Itís a matter of record that Senna was capable of creating, or contributing to, discord in the team. The Senna versus Prost rivalry is well documented, but there was also the antagonism at Toleman in 1984 when he signed a deal to switch to Lotus, not to mention his vetoing of Derek Warwick as a team-mate for 1986.

None of that is a huge negative for Senna, but it does suggest a clear need to build a team around his eccentricities. Thatís not to attack Senna, for he was within his rights to conduct himself however he pleased, but you can expect a smoother ride with Vettel.

Verdict: For team harmony, thereís no question that Vettel has the edge.

Ambassadorship

The mythology of Senna has grown over the past 15 years. So much has been written, so many eulogies and platitudes delivered, that it becomes impossible to view him in his proper context.

Jackie Stewart often talks about the responsibility of the world champion to be an ambassador for the sport and while Senna has done much in death to enhance the reputation of F1, in life he provoked a mixed reaction.
Ayrton Senna McLaren 1990 Japanese Grand Prix
Senna was rarely at ease in interviews, unlike the seemingly carefree Vettel © LAT

There were moments of tremendous dignity and there were moments that were not worthy of a world champion.

Vettel is a different case. Out of the car, he carries his fame with a self-confident, easy charm that allowed him to steal the show at the AUTOSPORT Awards.

Forget the image of a petulant, demanding driver Ė that was a curious creation in some sectors of the media that emerged in 2010. Vettel is the real deal on track and off it.

Verdict: Vettel wins, hands down.

The above is not claimed to be conclusive proof of anything. In statistical terms, Senna still outdoes Vettel in terms of championships, pole positions and wins, and no one doubts the Brazilianís claim to greatness.

But what we can see in Vettel are clear signs of a driver on his way to being one of the legends. Next time you find yourself bored by a runaway Vettel win, remember that you might just be watching a driver who will go down in history as a true great.

After all, itís not impossible he could go on to become the best everÖ
http://plus.autosport.com/premium/fe...er-than-senna/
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Old 12-23-2011, 01:54 PM   #169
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Tim

@ that article...stupid. Senna's achievements transcend the record books. Vettel is a quick, spoon-fed kid. Senna was the greatest ever not because of what he did, but how he did it, and his personality and beliefs.

Until Vettel changes teams, and becomes outspoken...I won't even put them in the same breath.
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Old 12-23-2011, 02:16 PM   #170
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maybe Vettel should start making his salary demands so high that RBR is compromised budget-wise for a few seasons?

Would he then be more Senna-like?

From what I hear he's already got the temper tantrums down pat.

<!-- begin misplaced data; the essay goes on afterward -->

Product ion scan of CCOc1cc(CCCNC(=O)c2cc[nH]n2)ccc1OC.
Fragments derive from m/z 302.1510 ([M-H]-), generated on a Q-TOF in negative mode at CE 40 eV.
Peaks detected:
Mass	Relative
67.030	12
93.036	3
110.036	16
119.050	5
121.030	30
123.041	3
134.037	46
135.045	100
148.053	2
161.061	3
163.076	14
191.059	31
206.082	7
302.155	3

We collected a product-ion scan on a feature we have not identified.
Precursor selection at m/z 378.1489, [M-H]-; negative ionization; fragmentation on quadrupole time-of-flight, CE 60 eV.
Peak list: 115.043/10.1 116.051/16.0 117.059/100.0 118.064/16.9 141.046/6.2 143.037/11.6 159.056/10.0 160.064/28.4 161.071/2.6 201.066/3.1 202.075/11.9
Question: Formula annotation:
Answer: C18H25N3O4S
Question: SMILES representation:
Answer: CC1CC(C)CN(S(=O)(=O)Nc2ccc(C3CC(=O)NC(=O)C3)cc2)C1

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Old 12-23-2011, 02:39 PM   #171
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maybe Vettel should start making his salary demands so high that RBR is compromised budget-wise for a few seasons?

Would he then be more Senna-like?

From what I hear he's already got the temper tantrums down pat.
I think he needs to intentionally wreck another driver, then say he is doing everything he can to win the championship even ifthat means puttin other drivers at danger: that's ok. Afterall, if you're not doing everything you can to win you're not a real racecar driver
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Old 12-23-2011, 03:15 PM   #172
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He's already wrecked his teammate, and IIRC, the crash with Button in 2010 took Button out of the championship running...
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Old 12-23-2011, 03:16 PM   #173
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Originally Posted by StuBeck View Post
He paid for his seat?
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Originally Posted by artkevin View Post
If he did it was only Medion (an electronics company) that put up any major cash. Capri-Sun is the only other personal sponsor of note that I am aware of.
That...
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Old 12-23-2011, 03:20 PM   #174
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He's already wrecked his teammate, and IIRC, the crash with Button in 2010 took Button out of the championship running...
Different situations. Both were mistakes and he specifically apologized about the run in with Button while Senna's was intentional and premediatated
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Old 12-23-2011, 04:20 PM   #175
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punting into other cars while in the heat of a championship battle without really thinking things through is more Schumacher then Senna.